Table 3. Incidence of leukopenia and neutropenia per schedule according to different age intervals

For the dose-dense doxorubicin/docetaxel regimen, grade 3 to grade 4 leucopenia was reported in 50.2%, 61.3%, and 62.5% of patients in the age groups < 60 years, 60 to 64 years and > 64 years. There was no difference between the age groups for neutropenia, FN, and anemia and thrombopenia grade 3 to grade 4.

In contrast to the combination schedules, the highest incidence of grade 3 to grade 4 toxicity in the sequence schedules occurred for neutropenia, which was reported in 65.5% of patients older than 64 years when treated with the nontaxane-containing regimen (epirubicin/cyclophosphamide or doxorubicin/cyclophosphamide). The sequential paclitaxel regimen was also comparatively well tolerated – especially, the sequential dose-dense paclitaxel schedule had significantly fewer toxicity cases compared with the epirubicin dose-dense schedule, with a peak incidence of 8.7% for grade 3 to grade 4 neutropenia per patient (with no cases of FN reported) in the age group younger than 60 years.

Nonhematologic toxicity

Not all of the nonhematologic toxicity data were consistently recorded for all chemotherapy regimens and cycles in the trials. The nonhematologic toxicity associated with taxane chemotherapy is summarized in Table 4.

Table 4. Nonhematologic toxicity per schedule in patients aged ≥ 60 years, n (%)

In older patients versus younger patients there were significantly higher incidences (P < 0.05) of grade 3 to grade 4 fatigue (14.5% in patients aged < 60 years versus 19.5% in patients aged 60 to 64 years versus 23.5% in patients aged > 64 years), grade 1 to grade 3 loss of appetite (67.0% versus 73.8% versus 84.4%, respectively), grade 1 to grade 4 nausea and vomiting (77.5% versus 79.3% versus 85.5%, respectively), grade 1 to grade 4 diarrhea (40.6% versus 42.2% versus 50.6%, respectively), and raised creatinine levels grade 1 to grade 4 (3.4% versus 6.3% versus 7.8%, respectively) with the docetaxel regimen with increasing age. With paclitaxel, grade 3 to grade 4 mucositis (1.6% versus 5.9% versus 6.3%, respectively) and raised creatinine levels grade 1 to grade 4 (81.3% versus 4.2% versus 7.0%, respectively) significantly increased with age. Infection with neutropenia grade 1 to grade 4 overall was statistically significantly increased with age.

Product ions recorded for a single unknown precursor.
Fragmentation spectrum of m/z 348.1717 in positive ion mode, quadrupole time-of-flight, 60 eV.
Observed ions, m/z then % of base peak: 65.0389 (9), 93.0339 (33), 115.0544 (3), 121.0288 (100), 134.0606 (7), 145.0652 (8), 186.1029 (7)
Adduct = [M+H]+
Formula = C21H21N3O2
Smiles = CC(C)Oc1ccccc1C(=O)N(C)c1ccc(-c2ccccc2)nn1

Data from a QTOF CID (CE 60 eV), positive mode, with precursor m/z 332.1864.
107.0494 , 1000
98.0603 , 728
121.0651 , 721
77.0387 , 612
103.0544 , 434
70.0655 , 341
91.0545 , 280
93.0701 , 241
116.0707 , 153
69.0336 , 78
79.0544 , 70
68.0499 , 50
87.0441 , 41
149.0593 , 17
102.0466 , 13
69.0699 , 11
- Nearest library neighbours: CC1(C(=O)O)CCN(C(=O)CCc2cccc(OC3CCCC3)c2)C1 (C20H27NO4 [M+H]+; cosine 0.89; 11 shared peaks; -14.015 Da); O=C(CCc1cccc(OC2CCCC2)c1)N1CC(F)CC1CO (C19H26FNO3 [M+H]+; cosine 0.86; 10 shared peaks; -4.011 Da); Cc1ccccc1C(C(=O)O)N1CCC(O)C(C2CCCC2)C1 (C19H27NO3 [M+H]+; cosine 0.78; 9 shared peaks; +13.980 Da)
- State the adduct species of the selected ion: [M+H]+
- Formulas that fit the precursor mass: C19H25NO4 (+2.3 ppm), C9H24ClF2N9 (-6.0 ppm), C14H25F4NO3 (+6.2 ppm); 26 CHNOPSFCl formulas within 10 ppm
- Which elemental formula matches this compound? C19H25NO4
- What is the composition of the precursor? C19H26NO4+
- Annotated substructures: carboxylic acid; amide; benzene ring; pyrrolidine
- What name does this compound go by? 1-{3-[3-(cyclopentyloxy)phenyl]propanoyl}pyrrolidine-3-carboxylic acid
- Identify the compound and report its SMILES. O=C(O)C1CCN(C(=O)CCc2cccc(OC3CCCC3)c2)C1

Conversely, there was a significantly higher incidence of grade 1 to grade 3 hot flushes (64.6% versus 59.1% versus 51.1%, P = 0.031) and grade 1 to grade 4 changes in liver enzymes (53.5% versus 50.3% versus 42.9%, P < 0.001) in younger patients versus older patients.

Discussion

There is a growing awareness that age per se is a less important determinant of choice of therapy concepts and outcome in older cancer patients than physical status, functional status, and mental/emotional status. Indeed, it is becoming more and more evident that older, but otherwise healthy, patients with primary breast cancer can accrue the same benefits from standard chemotherapy as younger patients – especially when regarding the steady increase in life expectancy and quality of life in western societies. The clinical assumption that most older patients are too frail to receive standard chemotherapy – reflected in, for example, less use of adjuvant chemotherapy in older breast cancer patients [8-10] – is being challenged [11,12]. There is a paucity of published data from chemotherapy trials comparing older with younger cancer patients, however, which has hampered efforts to improve treatment strategies for this population. This lack of data arises from the common underrepresentation, if not routine exclusion, of older patients from many clinical trials [13-15]. Additionally, there are pharmacokinetic data demonstrating that both taxanes can be used in older patients without dose modifications but in the case of an impaired liver function neither paclitaxel nor docetaxel should be applied due to their high liver metabolization [16-18].